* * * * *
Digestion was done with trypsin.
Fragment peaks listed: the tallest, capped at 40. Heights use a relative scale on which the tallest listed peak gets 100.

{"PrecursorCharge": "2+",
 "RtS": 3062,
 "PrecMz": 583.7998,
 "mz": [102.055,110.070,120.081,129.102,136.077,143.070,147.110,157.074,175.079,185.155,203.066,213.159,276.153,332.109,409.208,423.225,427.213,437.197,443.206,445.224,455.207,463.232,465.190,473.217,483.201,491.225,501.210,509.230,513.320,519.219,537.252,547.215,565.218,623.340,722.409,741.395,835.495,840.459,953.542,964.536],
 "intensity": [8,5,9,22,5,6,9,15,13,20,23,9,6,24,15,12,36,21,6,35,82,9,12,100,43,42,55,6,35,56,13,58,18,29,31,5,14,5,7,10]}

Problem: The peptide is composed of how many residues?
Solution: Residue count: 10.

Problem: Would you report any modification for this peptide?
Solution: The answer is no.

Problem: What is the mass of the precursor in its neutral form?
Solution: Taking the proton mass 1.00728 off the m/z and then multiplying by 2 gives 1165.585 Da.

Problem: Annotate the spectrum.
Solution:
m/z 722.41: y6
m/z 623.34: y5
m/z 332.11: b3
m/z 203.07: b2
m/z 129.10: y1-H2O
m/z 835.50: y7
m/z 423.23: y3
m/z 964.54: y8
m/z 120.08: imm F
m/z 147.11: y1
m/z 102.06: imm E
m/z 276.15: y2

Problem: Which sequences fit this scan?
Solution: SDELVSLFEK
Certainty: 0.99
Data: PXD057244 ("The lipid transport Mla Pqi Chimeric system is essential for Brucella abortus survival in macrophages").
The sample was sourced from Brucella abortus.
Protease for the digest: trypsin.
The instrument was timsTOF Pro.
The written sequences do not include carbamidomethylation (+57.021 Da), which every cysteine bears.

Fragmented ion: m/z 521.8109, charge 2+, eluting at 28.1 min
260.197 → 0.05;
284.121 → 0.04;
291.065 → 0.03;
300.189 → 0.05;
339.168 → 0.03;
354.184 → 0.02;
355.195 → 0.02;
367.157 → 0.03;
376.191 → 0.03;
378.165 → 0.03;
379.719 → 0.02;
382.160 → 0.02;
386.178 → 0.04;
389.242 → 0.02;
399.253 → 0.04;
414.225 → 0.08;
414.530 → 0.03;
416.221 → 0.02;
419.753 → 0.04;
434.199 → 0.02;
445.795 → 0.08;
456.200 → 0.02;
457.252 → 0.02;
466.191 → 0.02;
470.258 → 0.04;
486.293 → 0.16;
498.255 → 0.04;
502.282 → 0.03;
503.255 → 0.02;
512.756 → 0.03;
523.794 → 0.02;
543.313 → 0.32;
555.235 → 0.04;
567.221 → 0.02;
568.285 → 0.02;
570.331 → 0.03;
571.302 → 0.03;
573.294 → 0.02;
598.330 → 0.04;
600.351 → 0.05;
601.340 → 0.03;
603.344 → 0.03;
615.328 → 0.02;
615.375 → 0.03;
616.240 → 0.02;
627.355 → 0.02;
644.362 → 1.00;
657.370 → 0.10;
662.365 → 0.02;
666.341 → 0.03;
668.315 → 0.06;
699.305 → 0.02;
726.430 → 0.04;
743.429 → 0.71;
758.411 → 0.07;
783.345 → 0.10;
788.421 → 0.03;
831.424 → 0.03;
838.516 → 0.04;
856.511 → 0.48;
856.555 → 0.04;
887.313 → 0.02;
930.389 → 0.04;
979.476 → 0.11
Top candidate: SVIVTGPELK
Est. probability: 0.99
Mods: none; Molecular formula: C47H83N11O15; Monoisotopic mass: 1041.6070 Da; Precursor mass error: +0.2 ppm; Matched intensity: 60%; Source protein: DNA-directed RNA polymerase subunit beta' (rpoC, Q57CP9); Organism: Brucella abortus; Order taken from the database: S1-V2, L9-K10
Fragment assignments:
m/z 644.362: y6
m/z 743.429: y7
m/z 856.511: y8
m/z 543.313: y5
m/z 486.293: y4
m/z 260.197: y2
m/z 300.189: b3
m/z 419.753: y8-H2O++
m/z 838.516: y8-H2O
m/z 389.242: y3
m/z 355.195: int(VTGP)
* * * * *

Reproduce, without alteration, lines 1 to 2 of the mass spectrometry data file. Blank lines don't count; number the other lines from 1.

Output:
Digestion was done with trypsin.
Fragment peaks listed: the tallest, capped at 40. Heights use a relative scale on which the tallest listed peak gets 100.